Parkinson’s disease (PD) is a multifocal degenerative disorder for which there is no cure. The majority of cases are sporadic with unknown etiology. Recent data indicate that untreated patients with de novo PD have increased colonic permeability and that both de novo and premotor patients have pathological expression of α-synuclein (α-syn) in their colon. Both endpoints potentially can serve as disease biomarkers and even may initiate PD events through gut-derived, lipopolysaccharide (LPS)-induced neuronal injury. Animal models could be ideal for interrogating the potential role of the intestines in the pathogenesis of PD; however, few current animal models of PD encompass these nonmotor features. We sought to establish a progressive model of PD that includes the gastrointestinal (GI) dysfunction present in human patients. C57/BL6 mice were systemically administered one dose of either LPS (2.5 mg/kg) or saline and were sacrificed in monthly intervals (n=5 mice for 5 months) to create a time-course. Small and large intestinal permeability was assessed by analyzing the urinary output of orally ingested sugar probes through capillary column gas chromatography. α-Syn expression was assessed by counting the number of mildly, moderately, and severely affected myenteric ganglia neurons throughout the GI tract, and the counts were validated by quantitative optical density measurements. Nigrostriatal integrity was assessed by tyrosine hydroxylase immunohistochemistry stereology and densitometry. LPS caused an immediate and progressive increase in α-syn expression in the large intestine but not in the small intestine. Intestinal permeability of the whole gut (large and small intestines) progressively increased between months 2 and 4 after LPS administration but returned to baseline levels at month 5. Selective measurements demonstrated that intestinal permeability in the small intestine remained largely intact, suggesting that gut leakiness was predominately in the large intestine. Phosphorylated serine 129-α-syn was identified in a subset of colonic myenteric neurons at months 4 and 5. Although these changes were observed in the absence of nigrostriatal degeneration, an abrupt but insignificant increase in brainstem α-syn was observed that paralleled the restoration of permeability. No changes were observed over time in controls. LPS, an endotoxin used to model PD, causes sequential increases in α-syn immunoreactivity, intestinal permeability, and pathological α-syn accumulation in the colon in a manner similar to that observed in patients with PD. These features are observed without nigrostriatal degeneration and incorporate PD features before the motor syndrome. This allows for the potential use of this model in testing neuroprotective and disease-modifying therapies, including intestinal-directed therapies to fortify intestinal barrier integrity.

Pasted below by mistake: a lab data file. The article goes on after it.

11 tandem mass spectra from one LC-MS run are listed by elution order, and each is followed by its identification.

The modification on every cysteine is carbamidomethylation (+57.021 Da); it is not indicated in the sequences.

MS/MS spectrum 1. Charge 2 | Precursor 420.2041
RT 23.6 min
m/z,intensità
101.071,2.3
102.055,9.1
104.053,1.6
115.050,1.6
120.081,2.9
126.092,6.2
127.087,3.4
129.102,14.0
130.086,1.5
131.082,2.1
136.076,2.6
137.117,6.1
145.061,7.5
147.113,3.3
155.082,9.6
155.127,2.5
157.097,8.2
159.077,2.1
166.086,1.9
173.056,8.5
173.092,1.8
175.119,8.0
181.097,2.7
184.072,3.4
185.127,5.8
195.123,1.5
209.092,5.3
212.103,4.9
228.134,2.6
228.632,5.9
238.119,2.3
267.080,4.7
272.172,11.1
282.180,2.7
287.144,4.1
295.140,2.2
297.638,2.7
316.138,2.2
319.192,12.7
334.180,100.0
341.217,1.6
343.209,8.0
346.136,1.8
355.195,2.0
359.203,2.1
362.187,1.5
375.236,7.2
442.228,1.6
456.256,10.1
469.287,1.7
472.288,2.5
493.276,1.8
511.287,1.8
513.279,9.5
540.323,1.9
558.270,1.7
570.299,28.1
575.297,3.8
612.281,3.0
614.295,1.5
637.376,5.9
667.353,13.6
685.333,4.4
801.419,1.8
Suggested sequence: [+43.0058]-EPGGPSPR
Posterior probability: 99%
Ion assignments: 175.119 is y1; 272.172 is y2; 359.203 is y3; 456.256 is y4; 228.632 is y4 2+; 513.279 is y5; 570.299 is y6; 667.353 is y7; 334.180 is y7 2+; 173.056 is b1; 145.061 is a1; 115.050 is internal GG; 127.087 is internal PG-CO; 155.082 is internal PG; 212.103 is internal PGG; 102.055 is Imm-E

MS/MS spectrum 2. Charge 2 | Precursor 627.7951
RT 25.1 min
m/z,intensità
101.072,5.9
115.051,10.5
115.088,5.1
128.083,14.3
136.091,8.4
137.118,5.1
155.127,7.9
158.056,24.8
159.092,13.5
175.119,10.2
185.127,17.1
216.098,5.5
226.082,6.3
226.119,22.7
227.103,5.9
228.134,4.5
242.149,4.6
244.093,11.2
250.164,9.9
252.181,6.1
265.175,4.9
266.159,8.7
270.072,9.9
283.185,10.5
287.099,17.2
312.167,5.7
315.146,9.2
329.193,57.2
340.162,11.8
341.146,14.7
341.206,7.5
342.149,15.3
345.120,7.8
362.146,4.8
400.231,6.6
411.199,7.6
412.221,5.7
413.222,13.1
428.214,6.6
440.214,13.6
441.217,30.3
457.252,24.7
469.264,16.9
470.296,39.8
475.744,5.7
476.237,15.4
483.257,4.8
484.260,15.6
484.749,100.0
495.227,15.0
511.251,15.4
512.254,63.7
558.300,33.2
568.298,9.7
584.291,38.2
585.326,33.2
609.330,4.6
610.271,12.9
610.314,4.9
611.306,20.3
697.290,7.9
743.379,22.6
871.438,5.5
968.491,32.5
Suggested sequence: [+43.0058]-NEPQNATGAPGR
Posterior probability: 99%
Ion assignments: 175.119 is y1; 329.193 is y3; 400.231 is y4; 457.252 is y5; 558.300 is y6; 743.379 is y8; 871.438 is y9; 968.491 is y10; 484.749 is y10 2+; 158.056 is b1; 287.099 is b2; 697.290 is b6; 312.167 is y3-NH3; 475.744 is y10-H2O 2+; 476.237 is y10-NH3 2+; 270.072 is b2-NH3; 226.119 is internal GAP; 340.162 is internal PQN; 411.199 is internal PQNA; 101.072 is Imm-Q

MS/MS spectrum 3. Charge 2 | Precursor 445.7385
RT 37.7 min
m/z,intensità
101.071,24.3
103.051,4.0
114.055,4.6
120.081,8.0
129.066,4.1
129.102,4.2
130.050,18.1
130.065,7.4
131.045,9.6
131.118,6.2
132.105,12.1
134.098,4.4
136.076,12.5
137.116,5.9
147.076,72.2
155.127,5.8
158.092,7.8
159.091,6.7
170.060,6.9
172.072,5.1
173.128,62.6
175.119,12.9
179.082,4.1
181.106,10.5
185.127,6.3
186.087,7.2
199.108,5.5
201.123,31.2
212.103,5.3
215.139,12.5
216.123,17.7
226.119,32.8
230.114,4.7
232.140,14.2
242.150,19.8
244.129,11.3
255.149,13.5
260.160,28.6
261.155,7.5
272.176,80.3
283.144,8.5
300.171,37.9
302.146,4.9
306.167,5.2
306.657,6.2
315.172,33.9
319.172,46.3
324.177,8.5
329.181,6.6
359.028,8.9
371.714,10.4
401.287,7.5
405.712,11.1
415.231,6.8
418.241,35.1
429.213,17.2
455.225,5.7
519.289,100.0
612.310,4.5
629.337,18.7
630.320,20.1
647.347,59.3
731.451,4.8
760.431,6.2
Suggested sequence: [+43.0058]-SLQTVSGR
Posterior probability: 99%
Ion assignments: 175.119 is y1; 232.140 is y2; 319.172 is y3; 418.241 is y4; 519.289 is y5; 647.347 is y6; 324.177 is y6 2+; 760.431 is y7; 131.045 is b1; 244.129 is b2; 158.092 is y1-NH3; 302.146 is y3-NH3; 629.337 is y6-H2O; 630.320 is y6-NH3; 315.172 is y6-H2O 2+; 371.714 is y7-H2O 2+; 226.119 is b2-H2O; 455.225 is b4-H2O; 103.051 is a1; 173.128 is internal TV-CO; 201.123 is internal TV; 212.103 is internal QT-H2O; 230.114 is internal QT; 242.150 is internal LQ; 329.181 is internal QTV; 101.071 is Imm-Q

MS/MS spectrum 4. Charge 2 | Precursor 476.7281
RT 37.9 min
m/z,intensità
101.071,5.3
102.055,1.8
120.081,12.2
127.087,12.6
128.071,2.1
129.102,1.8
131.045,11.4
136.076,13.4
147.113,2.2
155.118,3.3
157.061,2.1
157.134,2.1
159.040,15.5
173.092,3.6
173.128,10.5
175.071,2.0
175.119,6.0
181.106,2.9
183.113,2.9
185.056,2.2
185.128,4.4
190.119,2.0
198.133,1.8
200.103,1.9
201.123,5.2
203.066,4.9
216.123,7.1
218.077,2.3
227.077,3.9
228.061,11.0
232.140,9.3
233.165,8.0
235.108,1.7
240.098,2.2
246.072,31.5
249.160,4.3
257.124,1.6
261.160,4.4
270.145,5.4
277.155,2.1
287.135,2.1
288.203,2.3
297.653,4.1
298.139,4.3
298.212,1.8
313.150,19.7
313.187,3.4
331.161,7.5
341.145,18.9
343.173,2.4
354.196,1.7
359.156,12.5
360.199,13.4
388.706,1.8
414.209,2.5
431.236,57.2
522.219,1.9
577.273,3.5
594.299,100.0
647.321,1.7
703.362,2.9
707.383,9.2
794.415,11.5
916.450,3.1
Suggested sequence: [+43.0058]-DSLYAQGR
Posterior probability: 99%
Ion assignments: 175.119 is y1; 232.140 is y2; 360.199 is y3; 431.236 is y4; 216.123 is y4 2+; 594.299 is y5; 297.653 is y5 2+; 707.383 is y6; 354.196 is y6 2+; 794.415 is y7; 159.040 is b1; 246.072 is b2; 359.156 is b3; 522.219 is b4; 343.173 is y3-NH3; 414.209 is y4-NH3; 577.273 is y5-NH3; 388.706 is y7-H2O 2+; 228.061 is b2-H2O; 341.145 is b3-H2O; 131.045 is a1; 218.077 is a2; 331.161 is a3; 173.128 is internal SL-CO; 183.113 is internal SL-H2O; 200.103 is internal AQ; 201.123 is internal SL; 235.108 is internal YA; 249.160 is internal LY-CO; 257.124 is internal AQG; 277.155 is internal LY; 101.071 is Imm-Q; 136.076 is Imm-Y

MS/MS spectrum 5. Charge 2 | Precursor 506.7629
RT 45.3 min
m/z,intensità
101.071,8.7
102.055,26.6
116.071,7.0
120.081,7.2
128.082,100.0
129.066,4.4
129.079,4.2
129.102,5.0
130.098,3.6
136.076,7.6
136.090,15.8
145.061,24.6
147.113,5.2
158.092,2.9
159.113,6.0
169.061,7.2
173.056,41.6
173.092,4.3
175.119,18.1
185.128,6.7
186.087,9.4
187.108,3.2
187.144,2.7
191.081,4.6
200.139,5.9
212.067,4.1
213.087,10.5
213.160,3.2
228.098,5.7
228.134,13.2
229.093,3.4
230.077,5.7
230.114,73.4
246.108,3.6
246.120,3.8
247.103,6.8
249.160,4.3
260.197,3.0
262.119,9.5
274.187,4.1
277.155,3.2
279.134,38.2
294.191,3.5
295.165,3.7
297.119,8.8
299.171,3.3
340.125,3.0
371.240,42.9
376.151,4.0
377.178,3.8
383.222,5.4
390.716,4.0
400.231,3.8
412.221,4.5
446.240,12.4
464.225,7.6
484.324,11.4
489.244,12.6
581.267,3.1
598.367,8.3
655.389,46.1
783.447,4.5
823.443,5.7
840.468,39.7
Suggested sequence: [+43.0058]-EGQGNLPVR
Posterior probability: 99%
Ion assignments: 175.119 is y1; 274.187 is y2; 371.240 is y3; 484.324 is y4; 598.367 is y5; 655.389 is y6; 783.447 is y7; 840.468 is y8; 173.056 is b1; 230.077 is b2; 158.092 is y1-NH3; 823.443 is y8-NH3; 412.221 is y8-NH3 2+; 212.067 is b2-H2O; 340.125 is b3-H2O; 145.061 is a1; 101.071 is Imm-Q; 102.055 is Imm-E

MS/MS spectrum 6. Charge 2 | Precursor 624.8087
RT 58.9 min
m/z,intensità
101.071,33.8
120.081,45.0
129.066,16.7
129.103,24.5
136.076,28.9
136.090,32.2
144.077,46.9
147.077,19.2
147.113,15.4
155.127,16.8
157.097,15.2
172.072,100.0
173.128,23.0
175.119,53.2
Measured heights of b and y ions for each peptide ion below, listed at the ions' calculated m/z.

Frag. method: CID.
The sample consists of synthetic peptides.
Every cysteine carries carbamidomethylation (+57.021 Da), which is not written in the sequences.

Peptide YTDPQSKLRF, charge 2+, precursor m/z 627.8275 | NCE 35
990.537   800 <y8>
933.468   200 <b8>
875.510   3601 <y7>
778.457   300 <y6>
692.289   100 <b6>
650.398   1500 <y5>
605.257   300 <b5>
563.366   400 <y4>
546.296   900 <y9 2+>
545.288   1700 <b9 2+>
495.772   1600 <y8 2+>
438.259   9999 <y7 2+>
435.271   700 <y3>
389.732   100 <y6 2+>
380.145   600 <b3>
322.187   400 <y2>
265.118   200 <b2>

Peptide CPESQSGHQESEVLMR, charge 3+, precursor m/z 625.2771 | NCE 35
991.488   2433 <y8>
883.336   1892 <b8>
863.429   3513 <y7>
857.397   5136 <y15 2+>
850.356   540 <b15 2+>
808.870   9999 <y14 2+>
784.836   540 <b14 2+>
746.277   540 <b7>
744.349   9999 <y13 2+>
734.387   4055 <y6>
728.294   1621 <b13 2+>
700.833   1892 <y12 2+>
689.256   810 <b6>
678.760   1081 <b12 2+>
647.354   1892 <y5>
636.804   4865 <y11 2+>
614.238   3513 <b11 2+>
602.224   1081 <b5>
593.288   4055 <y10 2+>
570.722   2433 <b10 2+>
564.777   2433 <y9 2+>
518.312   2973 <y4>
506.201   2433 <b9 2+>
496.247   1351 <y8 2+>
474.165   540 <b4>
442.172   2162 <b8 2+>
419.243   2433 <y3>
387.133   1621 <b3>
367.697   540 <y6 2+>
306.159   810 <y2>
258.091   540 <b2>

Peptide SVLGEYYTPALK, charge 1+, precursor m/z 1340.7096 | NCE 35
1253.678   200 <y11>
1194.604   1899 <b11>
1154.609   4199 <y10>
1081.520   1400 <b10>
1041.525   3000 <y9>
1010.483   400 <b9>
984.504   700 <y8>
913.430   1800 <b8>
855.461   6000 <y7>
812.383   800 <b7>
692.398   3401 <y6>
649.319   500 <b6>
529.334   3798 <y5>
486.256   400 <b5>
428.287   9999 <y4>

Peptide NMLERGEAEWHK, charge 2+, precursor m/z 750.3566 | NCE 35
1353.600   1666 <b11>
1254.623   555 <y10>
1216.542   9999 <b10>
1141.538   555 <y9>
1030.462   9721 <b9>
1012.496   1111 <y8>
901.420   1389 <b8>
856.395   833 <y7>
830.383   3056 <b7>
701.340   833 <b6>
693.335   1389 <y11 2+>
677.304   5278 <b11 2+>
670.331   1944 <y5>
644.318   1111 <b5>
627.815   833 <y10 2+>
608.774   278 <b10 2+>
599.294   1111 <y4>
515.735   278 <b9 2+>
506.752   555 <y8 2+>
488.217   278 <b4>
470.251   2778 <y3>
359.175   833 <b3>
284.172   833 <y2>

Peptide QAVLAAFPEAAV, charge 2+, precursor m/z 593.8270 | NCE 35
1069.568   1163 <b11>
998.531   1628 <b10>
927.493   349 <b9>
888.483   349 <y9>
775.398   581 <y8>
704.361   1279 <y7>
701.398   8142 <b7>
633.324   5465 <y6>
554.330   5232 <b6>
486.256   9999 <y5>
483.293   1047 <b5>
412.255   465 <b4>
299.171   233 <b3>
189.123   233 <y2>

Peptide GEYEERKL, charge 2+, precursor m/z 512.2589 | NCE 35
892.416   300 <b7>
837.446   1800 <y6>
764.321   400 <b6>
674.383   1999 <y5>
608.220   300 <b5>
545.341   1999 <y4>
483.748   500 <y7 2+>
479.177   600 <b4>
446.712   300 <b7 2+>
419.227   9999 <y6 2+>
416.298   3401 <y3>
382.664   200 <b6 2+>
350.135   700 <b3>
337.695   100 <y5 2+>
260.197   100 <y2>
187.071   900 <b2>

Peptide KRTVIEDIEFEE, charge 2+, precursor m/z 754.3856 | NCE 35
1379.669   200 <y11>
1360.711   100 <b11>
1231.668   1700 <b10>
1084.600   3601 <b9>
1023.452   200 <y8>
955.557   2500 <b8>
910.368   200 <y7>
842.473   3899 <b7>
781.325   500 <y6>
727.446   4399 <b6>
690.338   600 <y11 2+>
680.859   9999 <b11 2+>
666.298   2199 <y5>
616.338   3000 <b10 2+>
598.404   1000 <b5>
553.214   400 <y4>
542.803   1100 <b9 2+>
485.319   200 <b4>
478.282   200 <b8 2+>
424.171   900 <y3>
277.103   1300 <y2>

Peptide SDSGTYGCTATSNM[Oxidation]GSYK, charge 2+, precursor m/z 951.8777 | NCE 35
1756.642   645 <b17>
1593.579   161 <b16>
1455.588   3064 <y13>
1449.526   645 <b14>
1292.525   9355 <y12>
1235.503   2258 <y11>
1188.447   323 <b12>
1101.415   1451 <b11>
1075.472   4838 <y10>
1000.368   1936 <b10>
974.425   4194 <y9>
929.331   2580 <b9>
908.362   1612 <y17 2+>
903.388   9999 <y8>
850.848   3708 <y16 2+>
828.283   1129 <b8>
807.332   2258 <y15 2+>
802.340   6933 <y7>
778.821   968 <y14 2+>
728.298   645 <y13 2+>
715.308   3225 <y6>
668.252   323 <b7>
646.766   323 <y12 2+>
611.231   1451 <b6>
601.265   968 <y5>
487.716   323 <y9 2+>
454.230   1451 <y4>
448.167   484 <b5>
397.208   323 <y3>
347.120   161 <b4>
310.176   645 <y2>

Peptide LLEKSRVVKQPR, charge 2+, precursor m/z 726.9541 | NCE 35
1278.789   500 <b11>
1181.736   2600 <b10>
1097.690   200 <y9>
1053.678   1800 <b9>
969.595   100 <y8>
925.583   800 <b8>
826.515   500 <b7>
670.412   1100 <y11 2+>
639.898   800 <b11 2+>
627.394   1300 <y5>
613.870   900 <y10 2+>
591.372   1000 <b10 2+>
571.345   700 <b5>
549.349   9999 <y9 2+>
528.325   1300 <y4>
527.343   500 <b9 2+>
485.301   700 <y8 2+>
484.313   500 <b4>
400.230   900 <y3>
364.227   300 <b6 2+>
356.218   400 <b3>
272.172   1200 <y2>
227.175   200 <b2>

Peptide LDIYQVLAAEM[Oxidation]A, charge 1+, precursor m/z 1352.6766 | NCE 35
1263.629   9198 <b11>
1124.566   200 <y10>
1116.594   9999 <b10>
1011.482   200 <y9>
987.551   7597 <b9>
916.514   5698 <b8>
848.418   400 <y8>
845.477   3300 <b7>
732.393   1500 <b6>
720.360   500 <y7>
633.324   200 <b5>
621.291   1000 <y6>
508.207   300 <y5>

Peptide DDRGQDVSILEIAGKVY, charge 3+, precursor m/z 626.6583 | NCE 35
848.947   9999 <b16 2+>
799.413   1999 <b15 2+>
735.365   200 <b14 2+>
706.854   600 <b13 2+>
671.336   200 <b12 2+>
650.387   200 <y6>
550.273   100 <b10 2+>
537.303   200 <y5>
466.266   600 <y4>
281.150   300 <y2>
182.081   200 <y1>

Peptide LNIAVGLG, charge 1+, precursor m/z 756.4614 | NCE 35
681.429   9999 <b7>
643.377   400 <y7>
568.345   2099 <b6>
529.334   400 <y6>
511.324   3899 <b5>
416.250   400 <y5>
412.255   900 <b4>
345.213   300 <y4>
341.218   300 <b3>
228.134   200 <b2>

Parkinson; animal model; synuclein; enteric nervous system
The pace of nigrostriatal degeneration, both with regards to striatal denervation and loss of melanin and tyrosine hydroxylase-positive neurons, is poorly understood especially early in the Parkinson’s disease process. This study investigated the extent of nigrostriatal degeneration in patients with Parkinson’s disease at different disease durations from time of diagnosis. Brains of patients with Parkinson’s disease (n = 28) with post-diagnostic intervals of 1–27 years and normal elderly control subjects (n = 9) were examined. Sections of the post-commissural putamen and substantia nigra pars compacta were processed for tyrosine hydroxylase and dopamine transporter immunohistochemistry. The post-commissural putamen was selected due to tissue availability and the fact that dopamine loss in this region is associated with motor disability in Parkinson’s disease. Quantitative assessments of putaminal dopaminergic fibre density and stereological estimates of the number of melanin-containing and tyrosine hydroxylase-immunoreactive neurons in the substantia nigra pars compacta (both in total and in subregions) were performed by blinded investigators in cases where suitable material was available (n = 17). Dopaminergic markers in the dorsal putamen showed a modest loss at 1 year after diagnosis in the single case available for study. There was variable (moderate to marked) loss, at 3 years. At 4 years post-diagnosis and thereafter, there was virtually complete loss of staining in the dorsal putamen with only an occasional abnormal dopaminergic fibre detected. In the substantia nigra pars compacta, there was a 50–90% loss of tyrosine hydroxylase-positive neurons from the earliest time points studied with only marginal additional loss thereafter. There was only a ∼10% loss of melanized neurons in the one case evaluated 1 year post-diagnosis, and variable (30 to 60%) loss during the first several years post-diagnosis with more gradual and subtle loss in the second decade. At all time points, there were more melanin-containing than tyrosine hydroxylase-positive cells. Loss of dopaminergic markers in the dorsal putamen occurs rapidly and is virtually complete by 4 years post-diagnosis. Loss of melanized nigral neurons lags behind the loss of dopamine markers. These findings have important implications for understanding the nature of Parkinson’s disease neurodegeneration and for studies of putative neuroprotective/restorative therapies.